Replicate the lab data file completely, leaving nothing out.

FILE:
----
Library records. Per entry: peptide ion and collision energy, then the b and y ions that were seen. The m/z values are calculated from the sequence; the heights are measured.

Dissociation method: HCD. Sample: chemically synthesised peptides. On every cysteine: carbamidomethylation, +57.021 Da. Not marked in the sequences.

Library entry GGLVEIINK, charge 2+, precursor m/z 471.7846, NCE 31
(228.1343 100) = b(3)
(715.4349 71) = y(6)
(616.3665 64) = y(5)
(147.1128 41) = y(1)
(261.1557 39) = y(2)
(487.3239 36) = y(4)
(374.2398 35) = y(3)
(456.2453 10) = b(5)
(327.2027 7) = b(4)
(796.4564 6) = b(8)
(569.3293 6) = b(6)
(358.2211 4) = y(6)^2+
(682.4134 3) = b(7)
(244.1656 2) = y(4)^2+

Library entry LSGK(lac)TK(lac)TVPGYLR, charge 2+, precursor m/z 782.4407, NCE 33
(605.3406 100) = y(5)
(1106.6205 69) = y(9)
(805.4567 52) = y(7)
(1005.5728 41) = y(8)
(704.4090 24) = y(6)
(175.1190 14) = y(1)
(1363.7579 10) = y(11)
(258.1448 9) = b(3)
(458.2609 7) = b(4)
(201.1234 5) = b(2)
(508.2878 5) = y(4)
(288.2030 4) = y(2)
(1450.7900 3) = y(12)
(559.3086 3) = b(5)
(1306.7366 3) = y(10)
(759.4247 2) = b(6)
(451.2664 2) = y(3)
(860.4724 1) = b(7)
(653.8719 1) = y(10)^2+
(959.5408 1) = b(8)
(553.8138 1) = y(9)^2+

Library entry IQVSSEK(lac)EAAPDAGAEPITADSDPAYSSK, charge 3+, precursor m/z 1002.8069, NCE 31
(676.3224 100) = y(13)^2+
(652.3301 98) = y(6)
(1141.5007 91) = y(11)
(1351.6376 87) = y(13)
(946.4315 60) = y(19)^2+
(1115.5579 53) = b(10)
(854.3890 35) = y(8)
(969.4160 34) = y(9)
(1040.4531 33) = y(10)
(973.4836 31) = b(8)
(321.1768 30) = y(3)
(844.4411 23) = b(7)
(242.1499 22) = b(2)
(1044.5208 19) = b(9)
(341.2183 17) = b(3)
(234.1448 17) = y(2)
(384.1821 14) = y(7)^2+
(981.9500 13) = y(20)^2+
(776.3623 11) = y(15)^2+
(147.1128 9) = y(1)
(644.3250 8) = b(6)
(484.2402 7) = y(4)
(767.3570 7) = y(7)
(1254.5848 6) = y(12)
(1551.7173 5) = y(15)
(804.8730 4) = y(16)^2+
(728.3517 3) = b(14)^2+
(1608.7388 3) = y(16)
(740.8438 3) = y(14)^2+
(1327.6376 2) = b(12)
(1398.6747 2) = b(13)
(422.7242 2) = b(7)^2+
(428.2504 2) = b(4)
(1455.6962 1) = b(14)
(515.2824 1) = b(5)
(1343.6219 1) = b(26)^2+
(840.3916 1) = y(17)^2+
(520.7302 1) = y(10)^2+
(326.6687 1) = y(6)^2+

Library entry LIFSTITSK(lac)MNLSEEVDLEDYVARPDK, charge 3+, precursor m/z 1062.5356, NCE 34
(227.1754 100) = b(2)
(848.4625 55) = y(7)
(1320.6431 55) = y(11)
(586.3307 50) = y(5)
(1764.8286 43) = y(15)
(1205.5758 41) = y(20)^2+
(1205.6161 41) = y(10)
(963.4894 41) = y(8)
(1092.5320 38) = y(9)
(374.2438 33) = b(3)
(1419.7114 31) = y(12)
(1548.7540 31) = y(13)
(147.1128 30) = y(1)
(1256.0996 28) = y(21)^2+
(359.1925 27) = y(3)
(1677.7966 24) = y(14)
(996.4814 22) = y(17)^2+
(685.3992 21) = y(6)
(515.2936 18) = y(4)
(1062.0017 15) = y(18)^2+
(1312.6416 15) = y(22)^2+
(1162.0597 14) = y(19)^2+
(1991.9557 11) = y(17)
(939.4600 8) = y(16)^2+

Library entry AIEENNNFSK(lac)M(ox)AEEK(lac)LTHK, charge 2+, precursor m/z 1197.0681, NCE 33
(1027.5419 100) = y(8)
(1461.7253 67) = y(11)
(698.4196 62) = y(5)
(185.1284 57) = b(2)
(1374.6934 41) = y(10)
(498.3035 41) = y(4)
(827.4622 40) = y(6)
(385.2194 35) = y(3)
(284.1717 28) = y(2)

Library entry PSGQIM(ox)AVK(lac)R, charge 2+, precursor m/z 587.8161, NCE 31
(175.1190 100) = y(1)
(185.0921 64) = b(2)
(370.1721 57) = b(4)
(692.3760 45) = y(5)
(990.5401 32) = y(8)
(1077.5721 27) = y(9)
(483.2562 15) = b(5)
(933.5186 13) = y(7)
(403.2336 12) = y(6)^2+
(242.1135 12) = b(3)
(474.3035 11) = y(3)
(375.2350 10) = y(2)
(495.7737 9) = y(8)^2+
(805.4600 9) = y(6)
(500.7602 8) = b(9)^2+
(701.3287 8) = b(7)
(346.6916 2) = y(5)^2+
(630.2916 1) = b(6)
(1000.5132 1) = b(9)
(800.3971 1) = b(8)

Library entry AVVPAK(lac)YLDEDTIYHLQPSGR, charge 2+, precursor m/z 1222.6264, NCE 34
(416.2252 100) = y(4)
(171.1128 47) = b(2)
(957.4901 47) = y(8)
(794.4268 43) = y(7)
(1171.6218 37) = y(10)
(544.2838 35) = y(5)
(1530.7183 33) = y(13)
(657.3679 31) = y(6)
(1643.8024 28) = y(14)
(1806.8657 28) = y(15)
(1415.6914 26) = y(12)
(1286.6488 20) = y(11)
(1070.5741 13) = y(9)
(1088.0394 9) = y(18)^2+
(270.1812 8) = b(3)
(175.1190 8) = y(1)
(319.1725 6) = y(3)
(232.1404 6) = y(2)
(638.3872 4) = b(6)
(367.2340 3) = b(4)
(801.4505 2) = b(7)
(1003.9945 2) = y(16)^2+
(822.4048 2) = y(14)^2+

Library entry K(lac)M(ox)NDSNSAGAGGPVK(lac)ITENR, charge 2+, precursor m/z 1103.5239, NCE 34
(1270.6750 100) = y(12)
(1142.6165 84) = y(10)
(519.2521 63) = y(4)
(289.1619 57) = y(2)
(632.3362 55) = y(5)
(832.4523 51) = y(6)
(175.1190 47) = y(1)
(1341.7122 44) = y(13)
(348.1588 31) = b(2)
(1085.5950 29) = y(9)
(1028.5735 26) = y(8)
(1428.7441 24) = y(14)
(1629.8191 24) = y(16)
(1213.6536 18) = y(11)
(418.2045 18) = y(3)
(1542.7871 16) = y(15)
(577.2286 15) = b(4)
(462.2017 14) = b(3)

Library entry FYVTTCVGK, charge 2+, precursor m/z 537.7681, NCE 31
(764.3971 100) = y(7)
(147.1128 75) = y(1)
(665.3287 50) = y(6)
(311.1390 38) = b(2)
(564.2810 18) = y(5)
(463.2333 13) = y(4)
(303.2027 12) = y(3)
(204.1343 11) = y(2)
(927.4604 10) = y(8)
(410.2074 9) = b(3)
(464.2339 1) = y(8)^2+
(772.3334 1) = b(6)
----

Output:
Library records. Per entry: peptide ion and collision energy, then the b and y ions that were seen. The m/z values are calculated from the sequence; the heights are measured.

Dissociation method: HCD. Sample: chemically synthesised peptides. On every cysteine: carbamidomethylation, +57.021 Da. Not marked in the sequences.

Library entry GGLVEIINK, charge 2+, precursor m/z 471.7846, NCE 31
(228.1343 100) = b(3)
(715.4349 71) = y(6)
(616.3665 64) = y(5)
(147.1128 41) = y(1)
(261.1557 39) = y(2)
(487.3239 36) = y(4)
(374.2398 35) = y(3)
(456.2453 10) = b(5)
(327.2027 7) = b(4)
(796.4564 6) = b(8)
(569.3293 6) = b(6)
(358.2211 4) = y(6)^2+
(682.4134 3) = b(7)
(244.1656 2) = y(4)^2+

Library entry LSGK(lac)TK(lac)TVPGYLR, charge 2+, precursor m/z 782.4407, NCE 33
(605.3406 100) = y(5)
(1106.6205 69) = y(9)
(805.4567 52) = y(7)
(1005.5728 41) = y(8)
(704.4090 24) = y(6)
(175.1190 14) = y(1)
(1363.7579 10) = y(11)
(258.1448 9) = b(3)
(458.2609 7) = b(4)
(201.1234 5) = b(2)
(508.2878 5) = y(4)
(288.2030 4) = y(2)
(1450.7900 3) = y(12)
(559.3086 3) = b(5)
(1306.7366 3) = y(10)
(759.4247 2) = b(6)
(451.2664 2) = y(3)
(860.4724 1) = b(7)
(653.8719 1) = y(10)^2+
(959.5408 1) = b(8)
(553.8138 1) = y(9)^2+

Library entry IQVSSEK(lac)EAAPDAGAEPITADSDPAYSSK, charge 3+, precursor m/z 1002.8069, NCE 31
(676.3224 100) = y(13)^2+
(652.3301 98) = y(6)
(1141.5007 91) = y(11)
(1351.6376 87) = y(13)
(946.4315 60) = y(19)^2+
(1115.5579 53) = b(10)
(854.3890 35) = y(8)
(969.4160 34) = y(9)
(1040.4531 33) = y(10)
(973.4836 31) = b(8)
(321.1768 30) = y(3)
(844.4411 23) = b(7)
(242.1499 22) = b(2)
(1044.5208 19) = b(9)
(341.2183 17) = b(3)
(234.1448 17) = y(2)
(384.1821 14) = y(7)^2+
(981.9500 13) = y(20)^2+
(776.3623 11) = y(15)^2+
(147.1128 9) = y(1)
(644.3250 8) = b(6)
(484.2402 7) = y(4)
(767.3570 7) = y(7)
(1254.5848 6) = y(12)
(1551.7173 5) = y(15)
(804.8730 4) = y(16)^2+
(728.3517 3) = b(14)^2+
(1608.7388 3) = y(16)
(740.8438 3) = y(14)^2+
(1327.6376 2) = b(12)
(1398.6747 2) = b(13)
(422.7242 2) = b(7)^2+
(428.2504 2) = b(4)
(1455.6962 1) = b(14)
(515.2824 1) = b(5)
(1343.6219 1) = b(26)^2+
(840.3916 1) = y(17)^2+
(520.7302 1) = y(10)^2+
(326.6687 1) = y(6)^2+

Library entry LIFSTITSK(lac)MNLSEEVDLEDYVARPDK, charge 3+, precursor m/z 1062.5356, NCE 34
(227.1754 100) = b(2)
(848.4625 55) = y(7)
(1320.6431 55) = y(11)
(586.3307 50) = y(5)
(1764.8286 43) = y(15)
(1205.5758 41) = y(20)^2+
(1205.6161 41) = y(10)
(963.4894 41) = y(8)
(1092.5320 38) = y(9)
(374.2438 33) = b(3)
(1419.7114 31) = y(12)
(1548.7540 31) = y(13)
(147.1128 30) = y(1)
(1256.0996 28) = y(21)^2+
(359.1925 27) = y(3)
(1677.7966 24) = y(14)
(996.4814 22) = y(17)^2+
(685.3992 21) = y(6)
(515.2936 18) = y(4)
(1062.0017 15) = y(18)^2+
(1312.6416 15) = y(22)^2+
(1162.0597 14) = y(19)^2+
(1991.9557 11) = y(17)
(939.4600 8) = y(16)^2+

Library entry AIEENNNFSK(lac)M(ox)AEEK(lac)LTHK, charge 2+, precursor m/z 1197.0681, NCE 33
(1027.5419 100) = y(8)
(1461.7253 67) = y(11)
(698.4196 62) = y(5)
(185.1284 57) = b(2)
(1374.6934 41) = y(10)
(498.3035 41) = y(4)
(827.4622 40) = y(6)
(385.2194 35) = y(3)
(284.1717 28) = y(2)

Library entry PSGQIM(ox)AVK(lac)R, charge 2+, precursor m/z 587.8161, NCE 31
(175.1190 100) = y(1)
(185.0921 64) = b(2)
(370.1721 57) = b(4)
(692.3760 45) = y(5)
(990.5401 32) = y(8)
(1077.5721 27) = y(9)
(483.2562 15) = b(5)
(933.5186 13) = y(7)
(403.2336 12) = y(6)^2+
(242.1135 12) = b(3)
(474.3035 11) = y(3)
(375.2350 10) = y(2)
(495.7737 9) = y(8)^2+
(805.4600 9) = y(6)
(500.7602 8) = b(9)^2+
(701.3287 8) = b(7)
(346.6916 2) = y(5)^2+
(630.2916 1) = b(6)
(1000.5132 1) = b(9)
(800.3971 1) = b(8)

Library entry AVVPAK(lac)YLDEDTIYHLQPSGR, charge 2+, precursor m/z 1222.6264, NCE 34
(416.2252 100) = y(4)
(171.1128 47) = b(2)
(957.4901 47) = y(8)
(794.4268 43) = y(7)
(1171.6218 37) = y(10)
(544.2838 35) = y(5)
(1530.7183 33) = y(13)
(657.3679 31) = y(6)
(1643.8024 28) = y(14)
(1806.8657 28) = y(15)
(1415.6914 26) = y(12)
(1286.6488 20) = y(11)
(1070.5741 13) = y(9)
(1088.0394 9) = y(18)^2+
(270.1812 8) = b(3)
(175.1190 8) = y(1)
(319.1725 6) = y(3)
(232.1404 6) = y(2)
(638.3872 4) = b(6)
(367.2340 3) = b(4)
(801.4505 2) = b(7)
(1003.9945 2) = y(16)^2+
(822.4048 2) = y(14)^2+

Library entry K(lac)M(ox)NDSNSAGAGGPVK(lac)ITENR, charge 2+, precursor m/z 1103.5239, NCE 34
(1270.6750 100) = y(12)
(1142.6165 84) = y(10)
(519.2521 63) = y(4)
(289.1619 57) = y(2)
(632.3362 55) = y(5)
(832.4523 51) = y(6)
(175.1190 47) = y(1)
(1341.7122 44) = y(13)
(348.1588 31) = b(2)
(1085.5950 29) = y(9)
(1028.5735 26) = y(8)
(1428.7441 24) = y(14)
(1629.8191 24) = y(16)
(1213.6536 18) = y(11)
(418.2045 18) = y(3)
(1542.7871 16) = y(15)
(577.2286 15) = b(4)
(462.2017 14) = b(3)

Library entry FYVTTCVGK, charge 2+, precursor m/z 537.7681, NCE 31
(764.3971 100) = y(7)
(147.1128 75) = y(1)
(665.3287 50) = y(6)
(311.1390 38) = b(2)
(564.2810 18) = y(5)
(463.2333 13) = y(4)
(303.2027 12) = y(3)
(204.1343 11) = y(2)
(927.4604 10) = y(8)
(410.2074 9) = b(3)
(464.2339 1) = y(8)^2+
(772.3334 1) = b(6)